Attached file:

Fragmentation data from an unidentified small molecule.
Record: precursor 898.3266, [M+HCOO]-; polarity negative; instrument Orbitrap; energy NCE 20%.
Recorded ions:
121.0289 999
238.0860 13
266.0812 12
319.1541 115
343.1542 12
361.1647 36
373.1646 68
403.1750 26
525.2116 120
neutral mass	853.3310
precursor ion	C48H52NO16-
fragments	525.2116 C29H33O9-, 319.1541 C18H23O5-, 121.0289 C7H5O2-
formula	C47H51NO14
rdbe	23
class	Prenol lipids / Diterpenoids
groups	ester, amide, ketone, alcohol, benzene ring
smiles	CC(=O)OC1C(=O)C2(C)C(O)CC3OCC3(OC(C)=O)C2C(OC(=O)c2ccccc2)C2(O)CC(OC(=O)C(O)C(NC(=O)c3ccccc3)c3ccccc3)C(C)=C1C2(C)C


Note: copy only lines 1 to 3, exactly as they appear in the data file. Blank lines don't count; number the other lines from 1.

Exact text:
Fragmentation data from an unidentified small molecule.
Record: precursor 898.3266, [M+HCOO]-; polarity negative; instrument Orbitrap; energy NCE 20%.
Recorded ions: